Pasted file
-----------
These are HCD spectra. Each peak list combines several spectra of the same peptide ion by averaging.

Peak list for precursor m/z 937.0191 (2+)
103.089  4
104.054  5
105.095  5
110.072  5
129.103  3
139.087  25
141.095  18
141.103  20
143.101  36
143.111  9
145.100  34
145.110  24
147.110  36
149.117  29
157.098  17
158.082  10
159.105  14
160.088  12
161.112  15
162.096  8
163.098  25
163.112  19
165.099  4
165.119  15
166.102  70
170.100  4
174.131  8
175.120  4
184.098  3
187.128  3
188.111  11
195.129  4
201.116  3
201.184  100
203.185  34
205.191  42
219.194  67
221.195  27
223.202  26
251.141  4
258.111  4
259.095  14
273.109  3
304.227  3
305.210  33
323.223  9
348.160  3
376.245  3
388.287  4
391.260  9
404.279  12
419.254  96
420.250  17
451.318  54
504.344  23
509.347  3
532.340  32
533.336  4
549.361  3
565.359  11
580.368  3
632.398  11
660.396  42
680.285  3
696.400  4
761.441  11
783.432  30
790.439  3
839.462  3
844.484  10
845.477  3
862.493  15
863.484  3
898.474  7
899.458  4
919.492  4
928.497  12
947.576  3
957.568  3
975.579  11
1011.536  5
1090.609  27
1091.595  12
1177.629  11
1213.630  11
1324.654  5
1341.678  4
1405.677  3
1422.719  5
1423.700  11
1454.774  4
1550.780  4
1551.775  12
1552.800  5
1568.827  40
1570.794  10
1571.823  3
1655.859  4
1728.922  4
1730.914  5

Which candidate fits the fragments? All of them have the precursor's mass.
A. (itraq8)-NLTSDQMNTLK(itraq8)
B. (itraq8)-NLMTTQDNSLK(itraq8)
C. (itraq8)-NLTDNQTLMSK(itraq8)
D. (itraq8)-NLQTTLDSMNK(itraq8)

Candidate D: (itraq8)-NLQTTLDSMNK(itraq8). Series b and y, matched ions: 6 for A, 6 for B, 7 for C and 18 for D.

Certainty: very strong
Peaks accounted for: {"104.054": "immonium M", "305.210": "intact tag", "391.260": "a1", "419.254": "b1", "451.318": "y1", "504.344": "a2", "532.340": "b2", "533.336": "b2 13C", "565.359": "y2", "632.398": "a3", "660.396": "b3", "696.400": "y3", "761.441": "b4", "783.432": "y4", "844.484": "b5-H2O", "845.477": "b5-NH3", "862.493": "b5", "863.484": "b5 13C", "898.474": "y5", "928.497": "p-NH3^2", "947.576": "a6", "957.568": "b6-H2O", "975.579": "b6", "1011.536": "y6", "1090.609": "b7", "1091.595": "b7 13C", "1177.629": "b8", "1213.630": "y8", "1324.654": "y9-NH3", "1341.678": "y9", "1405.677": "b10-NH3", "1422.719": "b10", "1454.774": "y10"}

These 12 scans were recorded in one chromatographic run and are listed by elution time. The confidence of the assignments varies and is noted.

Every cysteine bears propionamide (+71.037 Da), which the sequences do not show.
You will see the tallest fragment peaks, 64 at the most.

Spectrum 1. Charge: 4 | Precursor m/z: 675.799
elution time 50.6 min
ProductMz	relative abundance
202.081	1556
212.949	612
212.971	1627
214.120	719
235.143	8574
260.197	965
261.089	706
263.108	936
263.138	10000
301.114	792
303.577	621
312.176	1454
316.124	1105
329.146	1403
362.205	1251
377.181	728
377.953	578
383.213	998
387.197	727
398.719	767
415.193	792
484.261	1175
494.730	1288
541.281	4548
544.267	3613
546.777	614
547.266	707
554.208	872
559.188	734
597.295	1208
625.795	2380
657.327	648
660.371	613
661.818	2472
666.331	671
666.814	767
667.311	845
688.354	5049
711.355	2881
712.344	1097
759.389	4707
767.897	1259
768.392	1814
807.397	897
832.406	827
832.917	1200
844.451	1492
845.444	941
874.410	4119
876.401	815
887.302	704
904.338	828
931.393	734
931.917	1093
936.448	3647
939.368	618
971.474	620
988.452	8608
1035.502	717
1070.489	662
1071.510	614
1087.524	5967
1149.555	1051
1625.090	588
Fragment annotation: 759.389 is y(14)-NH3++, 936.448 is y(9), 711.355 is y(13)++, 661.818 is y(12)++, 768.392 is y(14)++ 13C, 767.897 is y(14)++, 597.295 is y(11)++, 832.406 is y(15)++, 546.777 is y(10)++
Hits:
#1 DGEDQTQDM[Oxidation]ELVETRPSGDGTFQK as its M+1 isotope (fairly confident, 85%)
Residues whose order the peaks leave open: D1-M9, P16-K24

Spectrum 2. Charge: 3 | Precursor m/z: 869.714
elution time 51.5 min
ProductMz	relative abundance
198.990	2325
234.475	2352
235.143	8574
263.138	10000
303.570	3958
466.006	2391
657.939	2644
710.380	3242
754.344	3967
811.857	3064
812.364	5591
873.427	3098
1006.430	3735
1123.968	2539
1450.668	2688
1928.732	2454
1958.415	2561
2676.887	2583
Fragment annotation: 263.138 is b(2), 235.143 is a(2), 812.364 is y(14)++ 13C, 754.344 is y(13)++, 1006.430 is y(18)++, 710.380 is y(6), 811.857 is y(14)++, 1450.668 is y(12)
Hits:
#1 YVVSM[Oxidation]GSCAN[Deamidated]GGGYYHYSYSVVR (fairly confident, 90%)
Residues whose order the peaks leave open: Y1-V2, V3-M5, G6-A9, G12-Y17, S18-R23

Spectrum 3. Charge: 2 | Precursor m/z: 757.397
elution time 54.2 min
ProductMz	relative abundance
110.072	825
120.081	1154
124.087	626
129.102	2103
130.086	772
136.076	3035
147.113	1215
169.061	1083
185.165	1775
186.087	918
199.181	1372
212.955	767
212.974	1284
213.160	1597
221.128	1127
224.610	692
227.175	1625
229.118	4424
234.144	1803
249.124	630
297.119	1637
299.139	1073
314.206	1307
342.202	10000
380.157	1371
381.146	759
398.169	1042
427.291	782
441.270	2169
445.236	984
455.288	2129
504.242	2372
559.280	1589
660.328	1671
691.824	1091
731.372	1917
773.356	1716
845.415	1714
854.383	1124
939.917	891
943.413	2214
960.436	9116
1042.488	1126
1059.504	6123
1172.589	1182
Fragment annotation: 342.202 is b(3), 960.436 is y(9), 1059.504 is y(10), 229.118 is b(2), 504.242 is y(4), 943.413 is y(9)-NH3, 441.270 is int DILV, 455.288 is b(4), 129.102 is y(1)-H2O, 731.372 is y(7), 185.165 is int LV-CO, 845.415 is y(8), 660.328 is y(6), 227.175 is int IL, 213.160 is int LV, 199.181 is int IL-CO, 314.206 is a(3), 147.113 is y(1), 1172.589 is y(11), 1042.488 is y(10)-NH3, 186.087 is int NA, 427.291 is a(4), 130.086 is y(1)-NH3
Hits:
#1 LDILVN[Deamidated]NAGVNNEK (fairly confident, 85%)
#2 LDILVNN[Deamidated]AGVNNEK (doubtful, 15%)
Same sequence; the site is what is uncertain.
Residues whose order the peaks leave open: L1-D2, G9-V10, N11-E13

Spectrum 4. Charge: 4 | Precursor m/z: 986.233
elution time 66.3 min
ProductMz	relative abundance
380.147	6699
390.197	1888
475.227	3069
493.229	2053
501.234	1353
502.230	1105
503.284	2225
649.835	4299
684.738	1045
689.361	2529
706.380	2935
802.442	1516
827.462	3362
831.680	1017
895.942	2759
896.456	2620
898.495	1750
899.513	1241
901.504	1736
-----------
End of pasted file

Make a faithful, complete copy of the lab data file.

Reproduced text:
These are HCD spectra. Each peak list combines several spectra of the same peptide ion by averaging.

Peak list for precursor m/z 937.0191 (2+)
103.089  4
104.054  5
105.095  5
110.072  5
129.103  3
139.087  25
141.095  18
141.103  20
143.101  36
143.111  9
145.100  34
145.110  24
147.110  36
149.117  29
157.098  17
158.082  10
159.105  14
160.088  12
161.112  15
162.096  8
163.098  25
163.112  19
165.099  4
165.119  15
166.102  70
170.100  4
174.131  8
175.120  4
184.098  3
187.128  3
188.111  11
195.129  4
201.116  3
201.184  100
203.185  34
205.191  42
219.194  67
221.195  27
223.202  26
251.141  4
258.111  4
259.095  14
273.109  3
304.227  3
305.210  33
323.223  9
348.160  3
376.245  3
388.287  4
391.260  9
404.279  12
419.254  96
420.250  17
451.318  54
504.344  23
509.347  3
532.340  32
533.336  4
549.361  3
565.359  11
580.368  3
632.398  11
660.396  42
680.285  3
696.400  4
761.441  11
783.432  30
790.439  3
839.462  3
844.484  10
845.477  3
862.493  15
863.484  3
898.474  7
899.458  4
919.492  4
928.497  12
947.576  3
957.568  3
975.579  11
1011.536  5
1090.609  27
1091.595  12
1177.629  11
1213.630  11
1324.654  5
1341.678  4
1405.677  3
1422.719  5
1423.700  11
1454.774  4
1550.780  4
1551.775  12
1552.800  5
1568.827  40
1570.794  10
1571.823  3
1655.859  4
1728.922  4
1730.914  5

Which candidate fits the fragments? All of them have the precursor's mass.
A. (itraq8)-NLTSDQMNTLK(itraq8)
B. (itraq8)-NLMTTQDNSLK(itraq8)
C. (itraq8)-NLTDNQTLMSK(itraq8)
D. (itraq8)-NLQTTLDSMNK(itraq8)

Candidate D: (itraq8)-NLQTTLDSMNK(itraq8). Series b and y, matched ions: 6 for A, 6 for B, 7 for C and 18 for D.

Certainty: very strong
Peaks accounted for: {"104.054": "immonium M", "305.210": "intact tag", "391.260": "a1", "419.254": "b1", "451.318": "y1", "504.344": "a2", "532.340": "b2", "533.336": "b2 13C", "565.359": "y2", "632.398": "a3", "660.396": "b3", "696.400": "y3", "761.441": "b4", "783.432": "y4", "844.484": "b5-H2O", "845.477": "b5-NH3", "862.493": "b5", "863.484": "b5 13C", "898.474": "y5", "928.497": "p-NH3^2", "947.576": "a6", "957.568": "b6-H2O", "975.579": "b6", "1011.536": "y6", "1090.609": "b7", "1091.595": "b7 13C", "1177.629": "b8", "1213.630": "y8", "1324.654": "y9-NH3", "1341.678": "y9", "1405.677": "b10-NH3", "1422.719": "b10", "1454.774": "y10"}

These 12 scans were recorded in one chromatographic run and are listed by elution time. The confidence of the assignments varies and is noted.

Every cysteine bears propionamide (+71.037 Da), which the sequences do not show.
You will see the tallest fragment peaks, 64 at the most.

Spectrum 1. Charge: 4 | Precursor m/z: 675.799
elution time 50.6 min
ProductMz	relative abundance
202.081	1556
212.949	612
212.971	1627
214.120	719
235.143	8574
260.197	965
261.089	706
263.108	936
263.138	10000
301.114	792
303.577	621
312.176	1454
316.124	1105
329.146	1403
362.205	1251
377.181	728
377.953	578
383.213	998
387.197	727
398.719	767
415.193	792
484.261	1175
494.730	1288
541.281	4548
544.267	3613
546.777	614
547.266	707
554.208	872
559.188	734
597.295	1208
625.795	2380
657.327	648
660.371	613
661.818	2472
666.331	671
666.814	767
667.311	845
688.354	5049
711.355	2881
712.344	1097
759.389	4707
767.897	1259
768.392	1814
807.397	897
832.406	827
832.917	1200
844.451	1492
845.444	941
874.410	4119
876.401	815
887.302	704
904.338	828
931.393	734
931.917	1093
936.448	3647
939.368	618
971.474	620
988.452	8608
1035.502	717
1070.489	662
1071.510	614
1087.524	5967
1149.555	1051
1625.090	588
Fragment annotation: 759.389 is y(14)-NH3++, 936.448 is y(9), 711.355 is y(13)++, 661.818 is y(12)++, 768.392 is y(14)++ 13C, 767.897 is y(14)++, 597.295 is y(11)++, 832.406 is y(15)++, 546.777 is y(10)++
Hits:
#1 DGEDQTQDM[Oxidation]ELVETRPSGDGTFQK as its M+1 isotope (fairly confident, 85%)
Residues whose order the peaks leave open: D1-M9, P16-K24

Spectrum 2. Charge: 3 | Precursor m/z: 869.714
elution time 51.5 min
ProductMz	relative abundance
198.990	2325
234.475	2352
235.143	8574
263.138	10000
303.570	3958
466.006	2391
657.939	2644
710.380	3242
754.344	3967
811.857	3064
812.364	5591
873.427	3098
1006.430	3735
1123.968	2539
1450.668	2688
1928.732	2454
1958.415	2561
2676.887	2583
Fragment annotation: 263.138 is b(2), 235.143 is a(2), 812.364 is y(14)++ 13C, 754.344 is y(13)++, 1006.430 is y(18)++, 710.380 is y(6), 811.857 is y(14)++, 1450.668 is y(12)
Hits:
#1 YVVSM[Oxidation]GSCAN[Deamidated]GGGYYHYSYSVVR (fairly confident, 90%)
Residues whose order the peaks leave open: Y1-V2, V3-M5, G6-A9, G12-Y17, S18-R23

Spectrum 3. Charge: 2 | Precursor m/z: 757.397
elution time 54.2 min
ProductMz	relative abundance
110.072	825
120.081	1154
124.087	626
129.102	2103
130.086	772
136.076	3035
147.113	1215
169.061	1083
185.165	1775
186.087	918
199.181	1372
212.955	767
212.974	1284
213.160	1597
221.128	1127
224.610	692
227.175	1625
229.118	4424
234.144	1803
249.124	630
297.119	1637
299.139	1073
314.206	1307
342.202	10000
380.157	1371
381.146	759
398.169	1042
427.291	782
441.270	2169
445.236	984
455.288	2129
504.242	2372
559.280	1589
660.328	1671
691.824	1091
731.372	1917
773.356	1716
845.415	1714
854.383	1124
939.917	891
943.413	2214
960.436	9116
1042.488	1126
1059.504	6123
1172.589	1182
Fragment annotation: 342.202 is b(3), 960.436 is y(9), 1059.504 is y(10), 229.118 is b(2), 504.242 is y(4), 943.413 is y(9)-NH3, 441.270 is int DILV, 455.288 is b(4), 129.102 is y(1)-H2O, 731.372 is y(7), 185.165 is int LV-CO, 845.415 is y(8), 660.328 is y(6), 227.175 is int IL, 213.160 is int LV, 199.181 is int IL-CO, 314.206 is a(3), 147.113 is y(1), 1172.589 is y(11), 1042.488 is y(10)-NH3, 186.087 is int NA, 427.291 is a(4), 130.086 is y(1)-NH3
Hits:
#1 LDILVN[Deamidated]NAGVNNEK (fairly confident, 85%)
#2 LDILVNN[Deamidated]AGVNNEK (doubtful, 15%)
Same sequence; the site is what is uncertain.
Residues whose order the peaks leave open: L1-D2, G9-V10, N11-E13

Spectrum 4. Charge: 4 | Precursor m/z: 986.233
elution time 66.3 min
ProductMz	relative abundance
380.147	6699
390.197	1888
475.227	3069
493.229	2053
501.234	1353
502.230	1105
503.284	2225
649.835	4299
684.738	1045
689.361	2529
706.380	2935
802.442	1516
827.462	3362
831.680	1017
895.942	2759
896.456	2620
898.495	1750
899.513	1241
901.504	1736